It's been 221 days and I have finally come to terms with it. But when I close my eyes, I can still see the ball sailing higher and higher as it floats above the upright toward the scoreboard. In my mind it plays out in slow motion, even though the actual incident took only a fraction of a second.
At first I felt bad for Greg Simmonds, who instantly became the ugly lovechild of David Batty and Scott Norwood. Then I felt awful for the team as it lost its first home playoff match since 1997 and fourth home match of the year (the most since 1997). Ultimately, I felt the worst for me and the other fans. We not only suffered through a cruel penalty shootout against Richmond that sent the winner to the league title game (against eventual champs Milwaukee), but slowly realized this Rhinos team had failed to bring home a championship for the first time since 1997. It was also the only time it didn't make the finals of either the A-League Championship or the US Open Cup... other than 1997.
If you think the references to 1997 seem a little repetitive, they're included to serve a purpose. These 2003 Rhinos, who launch their season this Friday night, May 2, against Atlanta at Frontier Field, are kicking it all the way back to their formative years in more ways than one. Doug Miller is back at forward. Billy Andracki is the starting goalkeeper. There's a chance Yari Allnutt will resume his career midway through the summer. But the biggest stumbling block for fans to overcome will be the lack of a banner to hoist on Friday night. Just to put it in perspective, this will be the first home opener without a pre-match trophy presentation since J.Lo was on her first husband, and long before Rock 'n' Roll Jeopardy host Jeff Probst ever dreamed of saying "The tribe has spoken."
But you can think about it this way: The last time the Rhinos didn't produce a bright, shiny trophy, they developed a "take no prisoners" attitude the following year, when they burned through the A-League, winning their first 13 straight on the way to a 24-0-4 record, and nearly toppling the Columbus Crew in the second round of the USOC in a home heartbreaker made even more special by the non-stop driving rain. Those Rhinos ran roughshod over four playoff opponents by a combined score of 17-5.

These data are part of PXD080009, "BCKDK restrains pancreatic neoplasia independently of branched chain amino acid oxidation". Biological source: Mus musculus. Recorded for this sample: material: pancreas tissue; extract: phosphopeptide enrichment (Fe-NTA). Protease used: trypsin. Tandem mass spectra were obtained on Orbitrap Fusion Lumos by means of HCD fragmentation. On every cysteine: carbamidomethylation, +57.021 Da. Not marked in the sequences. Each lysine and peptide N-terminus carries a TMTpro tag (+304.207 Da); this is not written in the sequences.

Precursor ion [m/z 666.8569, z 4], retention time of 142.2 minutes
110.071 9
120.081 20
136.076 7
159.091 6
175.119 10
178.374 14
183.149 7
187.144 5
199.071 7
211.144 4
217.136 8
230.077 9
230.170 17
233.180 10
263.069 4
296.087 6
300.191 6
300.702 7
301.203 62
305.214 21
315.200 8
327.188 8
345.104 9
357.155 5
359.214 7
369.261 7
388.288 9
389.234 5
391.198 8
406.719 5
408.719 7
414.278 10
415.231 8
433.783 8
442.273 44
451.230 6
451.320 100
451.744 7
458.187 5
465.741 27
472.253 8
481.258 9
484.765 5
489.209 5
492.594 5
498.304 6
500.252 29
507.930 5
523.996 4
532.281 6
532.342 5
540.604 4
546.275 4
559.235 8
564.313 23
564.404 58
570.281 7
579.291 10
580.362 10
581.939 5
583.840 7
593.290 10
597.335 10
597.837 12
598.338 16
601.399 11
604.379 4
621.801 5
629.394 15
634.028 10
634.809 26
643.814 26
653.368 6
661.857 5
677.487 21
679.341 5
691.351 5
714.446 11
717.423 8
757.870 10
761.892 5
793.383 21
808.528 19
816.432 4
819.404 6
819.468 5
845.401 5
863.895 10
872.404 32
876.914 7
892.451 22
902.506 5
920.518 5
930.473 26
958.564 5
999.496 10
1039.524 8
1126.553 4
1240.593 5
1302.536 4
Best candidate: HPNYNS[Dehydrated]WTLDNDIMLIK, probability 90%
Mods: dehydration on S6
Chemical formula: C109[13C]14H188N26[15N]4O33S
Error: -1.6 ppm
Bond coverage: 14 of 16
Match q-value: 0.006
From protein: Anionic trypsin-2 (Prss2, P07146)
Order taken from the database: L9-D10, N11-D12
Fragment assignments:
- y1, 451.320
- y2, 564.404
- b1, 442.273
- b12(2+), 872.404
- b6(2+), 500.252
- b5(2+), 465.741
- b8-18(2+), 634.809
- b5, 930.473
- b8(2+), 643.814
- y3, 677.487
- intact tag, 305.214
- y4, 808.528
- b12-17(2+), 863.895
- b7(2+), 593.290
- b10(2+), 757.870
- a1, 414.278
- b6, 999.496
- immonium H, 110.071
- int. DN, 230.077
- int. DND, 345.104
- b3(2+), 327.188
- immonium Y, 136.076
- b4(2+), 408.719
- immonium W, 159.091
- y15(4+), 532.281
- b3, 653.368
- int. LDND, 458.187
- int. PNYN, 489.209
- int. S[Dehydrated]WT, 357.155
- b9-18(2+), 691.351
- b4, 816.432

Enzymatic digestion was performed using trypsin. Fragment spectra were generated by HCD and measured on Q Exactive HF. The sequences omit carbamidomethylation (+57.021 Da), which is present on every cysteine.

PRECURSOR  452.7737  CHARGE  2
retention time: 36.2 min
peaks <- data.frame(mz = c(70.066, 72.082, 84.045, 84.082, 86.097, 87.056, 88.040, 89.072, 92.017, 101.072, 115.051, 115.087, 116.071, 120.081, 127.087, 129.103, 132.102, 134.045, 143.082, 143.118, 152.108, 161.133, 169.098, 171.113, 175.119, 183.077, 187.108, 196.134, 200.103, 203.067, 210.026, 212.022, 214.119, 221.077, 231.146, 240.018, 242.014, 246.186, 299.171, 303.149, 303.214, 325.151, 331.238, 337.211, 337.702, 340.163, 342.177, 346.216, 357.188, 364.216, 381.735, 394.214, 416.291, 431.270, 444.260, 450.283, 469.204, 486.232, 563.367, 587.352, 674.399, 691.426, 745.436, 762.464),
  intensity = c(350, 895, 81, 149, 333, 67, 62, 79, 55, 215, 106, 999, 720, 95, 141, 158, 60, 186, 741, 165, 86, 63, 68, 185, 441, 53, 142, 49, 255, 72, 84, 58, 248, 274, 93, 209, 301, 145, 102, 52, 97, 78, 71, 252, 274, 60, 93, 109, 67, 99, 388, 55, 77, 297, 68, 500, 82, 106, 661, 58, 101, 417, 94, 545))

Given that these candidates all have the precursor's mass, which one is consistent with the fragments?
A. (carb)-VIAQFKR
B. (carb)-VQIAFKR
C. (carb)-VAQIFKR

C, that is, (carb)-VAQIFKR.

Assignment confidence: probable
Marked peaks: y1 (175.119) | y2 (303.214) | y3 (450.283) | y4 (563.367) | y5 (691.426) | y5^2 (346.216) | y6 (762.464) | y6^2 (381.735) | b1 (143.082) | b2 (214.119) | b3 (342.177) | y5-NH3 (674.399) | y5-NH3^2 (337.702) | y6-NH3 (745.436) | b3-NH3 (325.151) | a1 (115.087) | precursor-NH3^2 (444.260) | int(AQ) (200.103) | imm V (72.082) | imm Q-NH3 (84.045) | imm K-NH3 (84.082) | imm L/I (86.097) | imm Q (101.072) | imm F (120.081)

But lately, Rochester would need somewhere around half of a season to net that many goals (they had just 38 in 28 regular-season matches in 2002). Fans have had it with the never-ending parade of quality strikers who put up gaudy numbers with other teams only to be restrained and frustrated by Coach Pat Ercoli's defense-first style of play. (And fans get even more agitated when those same strikers put up equally gaudy numbers once they leave Rochester.) This year will be different, Ercoli promises fans. The team will be faster and more offensively minded. Additions include Richmond's David Hayes on the left flank and a pair of forwards: Revolution castoff Ian Fuller and Miller, who is still the team's all-time leader in points and goals despite not playing in Rochester for the last three seasons.
Miller was the league MVP in 1997, which was also the last time Andracki started the season as the team's number-one goalkeeper. Last year, Rochester's biggest problem in the net was deciding who should start and who had to ride the pine. Pat Onstad and Scott Vallow decided to alleviate the burden of decision by both bolting to MLS this year. With a defense as strong as the Rhinos', even Soccer Sam could do well between the pipes. Scott Schweitzer and recently named captain Craig Demmin return in the middle, but look for Yuri Lavrinenko to slide out of the crowded midfield to the left defensive back position now that the dearly departed Mali Walton has flown the coop.